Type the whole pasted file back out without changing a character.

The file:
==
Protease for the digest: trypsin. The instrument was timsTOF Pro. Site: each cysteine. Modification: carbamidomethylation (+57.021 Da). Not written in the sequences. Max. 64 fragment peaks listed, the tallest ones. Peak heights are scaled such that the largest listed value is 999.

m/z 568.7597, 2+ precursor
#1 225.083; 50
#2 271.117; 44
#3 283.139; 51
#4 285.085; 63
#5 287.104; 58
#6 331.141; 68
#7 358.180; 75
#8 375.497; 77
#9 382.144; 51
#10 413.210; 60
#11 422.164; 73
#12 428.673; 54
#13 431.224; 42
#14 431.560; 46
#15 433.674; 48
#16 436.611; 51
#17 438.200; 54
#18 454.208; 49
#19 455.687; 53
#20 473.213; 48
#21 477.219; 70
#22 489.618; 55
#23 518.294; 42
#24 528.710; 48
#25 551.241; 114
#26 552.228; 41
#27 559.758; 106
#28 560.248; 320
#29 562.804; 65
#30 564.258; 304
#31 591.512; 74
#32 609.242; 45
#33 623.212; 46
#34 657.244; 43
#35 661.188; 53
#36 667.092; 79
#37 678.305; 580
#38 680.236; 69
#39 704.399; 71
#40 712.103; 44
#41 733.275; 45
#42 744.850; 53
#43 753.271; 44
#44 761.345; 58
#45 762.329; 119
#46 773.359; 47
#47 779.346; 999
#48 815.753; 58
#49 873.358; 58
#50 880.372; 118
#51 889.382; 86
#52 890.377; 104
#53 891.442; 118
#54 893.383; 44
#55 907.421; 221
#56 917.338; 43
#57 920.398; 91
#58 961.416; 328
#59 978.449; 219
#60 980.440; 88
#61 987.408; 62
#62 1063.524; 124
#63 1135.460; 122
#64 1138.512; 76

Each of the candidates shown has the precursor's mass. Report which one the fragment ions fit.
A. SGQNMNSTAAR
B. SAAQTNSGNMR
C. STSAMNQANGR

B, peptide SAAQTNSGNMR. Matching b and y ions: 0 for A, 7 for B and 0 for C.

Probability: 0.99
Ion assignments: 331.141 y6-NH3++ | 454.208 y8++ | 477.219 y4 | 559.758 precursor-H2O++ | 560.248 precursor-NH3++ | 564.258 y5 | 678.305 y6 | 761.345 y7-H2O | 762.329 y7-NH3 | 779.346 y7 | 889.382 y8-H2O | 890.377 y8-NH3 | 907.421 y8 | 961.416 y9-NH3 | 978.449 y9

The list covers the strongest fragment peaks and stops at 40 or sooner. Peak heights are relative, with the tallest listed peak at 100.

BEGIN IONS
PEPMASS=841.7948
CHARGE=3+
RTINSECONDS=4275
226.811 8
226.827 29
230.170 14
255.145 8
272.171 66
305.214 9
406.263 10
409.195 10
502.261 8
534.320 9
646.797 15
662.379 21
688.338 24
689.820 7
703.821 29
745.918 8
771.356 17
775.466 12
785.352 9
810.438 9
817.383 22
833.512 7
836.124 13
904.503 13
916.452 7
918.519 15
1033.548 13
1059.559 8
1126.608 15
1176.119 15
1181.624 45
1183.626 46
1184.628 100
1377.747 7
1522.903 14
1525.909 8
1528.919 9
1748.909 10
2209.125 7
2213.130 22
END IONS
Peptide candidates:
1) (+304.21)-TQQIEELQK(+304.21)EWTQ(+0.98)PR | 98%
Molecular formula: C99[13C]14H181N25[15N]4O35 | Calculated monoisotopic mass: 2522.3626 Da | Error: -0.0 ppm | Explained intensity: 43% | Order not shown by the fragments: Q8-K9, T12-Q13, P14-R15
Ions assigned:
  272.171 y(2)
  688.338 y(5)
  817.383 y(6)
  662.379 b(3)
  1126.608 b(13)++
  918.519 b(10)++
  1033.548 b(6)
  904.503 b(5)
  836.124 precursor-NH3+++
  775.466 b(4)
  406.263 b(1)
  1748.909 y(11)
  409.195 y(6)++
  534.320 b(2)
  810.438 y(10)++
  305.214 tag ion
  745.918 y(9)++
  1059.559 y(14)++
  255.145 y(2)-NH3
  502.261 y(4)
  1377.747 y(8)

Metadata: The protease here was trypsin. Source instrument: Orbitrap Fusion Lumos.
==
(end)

Protease for the digest: trypsin. The instrument was timsTOF Pro. Site: each cysteine. Modification: carbamidomethylation (+57.021 Da). Not written in the sequences. Max. 64 fragment peaks listed, the tallest ones. Peak heights are scaled such that the largest listed value is 999.

m/z 568.7597, 2+ precursor
#1 225.083; 50
#2 271.117; 44
#3 283.139; 51
#4 285.085; 63
#5 287.104; 58
#6 331.141; 68
#7 358.180; 75
#8 375.497; 77
#9 382.144; 51
#10 413.210; 60
#11 422.164; 73
#12 428.673; 54
#13 431.224; 42
#14 431.560; 46
#15 433.674; 48
#16 436.611; 51
#17 438.200; 54
#18 454.208; 49
#19 455.687; 53
#20 473.213; 48
#21 477.219; 70
#22 489.618; 55
#23 518.294; 42
#24 528.710; 48
#25 551.241; 114
#26 552.228; 41
#27 559.758; 106
#28 560.248; 320
#29 562.804; 65
#30 564.258; 304
#31 591.512; 74
#32 609.242; 45
#33 623.212; 46
#34 657.244; 43
#35 661.188; 53
#36 667.092; 79
#37 678.305; 580
#38 680.236; 69
#39 704.399; 71
#40 712.103; 44
#41 733.275; 45
#42 744.850; 53
#43 753.271; 44
#44 761.345; 58
#45 762.329; 119
#46 773.359; 47
#47 779.346; 999
#48 815.753; 58
#49 873.358; 58
#50 880.372; 118
#51 889.382; 86
#52 890.377; 104
#53 891.442; 118
#54 893.383; 44
#55 907.421; 221
#56 917.338; 43
#57 920.398; 91
#58 961.416; 328
#59 978.449; 219
#60 980.440; 88
#61 987.408; 62
#62 1063.524; 124
#63 1135.460; 122
#64 1138.512; 76

Each of the candidates shown has the precursor's mass. Report which one the fragment ions fit.
A. SGQNMNSTAAR
B. SAAQTNSGNMR
C. STSAMNQANGR

B, peptide SAAQTNSGNMR. Matching b and y ions: 0 for A, 7 for B and 0 for C.

Probability: 0.99
Ion assignments: 331.141 y6-NH3++ | 454.208 y8++ | 477.219 y4 | 559.758 precursor-H2O++ | 560.248 precursor-NH3++ | 564.258 y5 | 678.305 y6 | 761.345 y7-H2O | 762.329 y7-NH3 | 779.346 y7 | 889.382 y8-H2O | 890.377 y8-NH3 | 907.421 y8 | 961.416 y9-NH3 | 978.449 y9

The list covers the strongest fragment peaks and stops at 40 or sooner. Peak heights are relative, with the tallest listed peak at 100.

BEGIN IONS
PEPMASS=841.7948
CHARGE=3+
RTINSECONDS=4275
226.811 8
226.827 29
230.170 14
255.145 8
272.171 66
305.214 9
406.263 10
409.195 10
502.261 8
534.320 9
646.797 15
662.379 21
688.338 24
689.820 7
703.821 29
745.918 8
771.356 17
775.466 12
785.352 9
810.438 9
817.383 22
833.512 7
836.124 13
904.503 13
916.452 7
918.519 15
1033.548 13
1059.559 8
1126.608 15
1176.119 15
1181.624 45
1183.626 46
1184.628 100
1377.747 7
1522.903 14
1525.909 8
1528.919 9
1748.909 10
2209.125 7
2213.130 22
END IONS
Peptide candidates:
1) (+304.21)-TQQIEELQK(+304.21)EWTQ(+0.98)PR | 98%
Molecular formula: C99[13C]14H181N25[15N]4O35 | Calculated monoisotopic mass: 2522.3626 Da | Error: -0.0 ppm | Explained intensity: 43% | Order not shown by the fragments: Q8-K9, T12-Q13, P14-R15
Ions assigned:
  272.171 y(2)
  688.338 y(5)
  817.383 y(6)
  662.379 b(3)
  1126.608 b(13)++
  918.519 b(10)++
  1033.548 b(6)
  904.503 b(5)
  836.124 precursor-NH3+++
  775.466 b(4)
  406.263 b(1)
  1748.909 y(11)
  409.195 y(6)++
  534.320 b(2)
  810.438 y(10)++
  305.214 tag ion
  745.918 y(9)++
  1059.559 y(14)++
  255.145 y(2)-NH3
  502.261 y(4)
  1377.747 y(8)

Metadata: The protease here was trypsin. Source instrument: Orbitrap Fusion Lumos.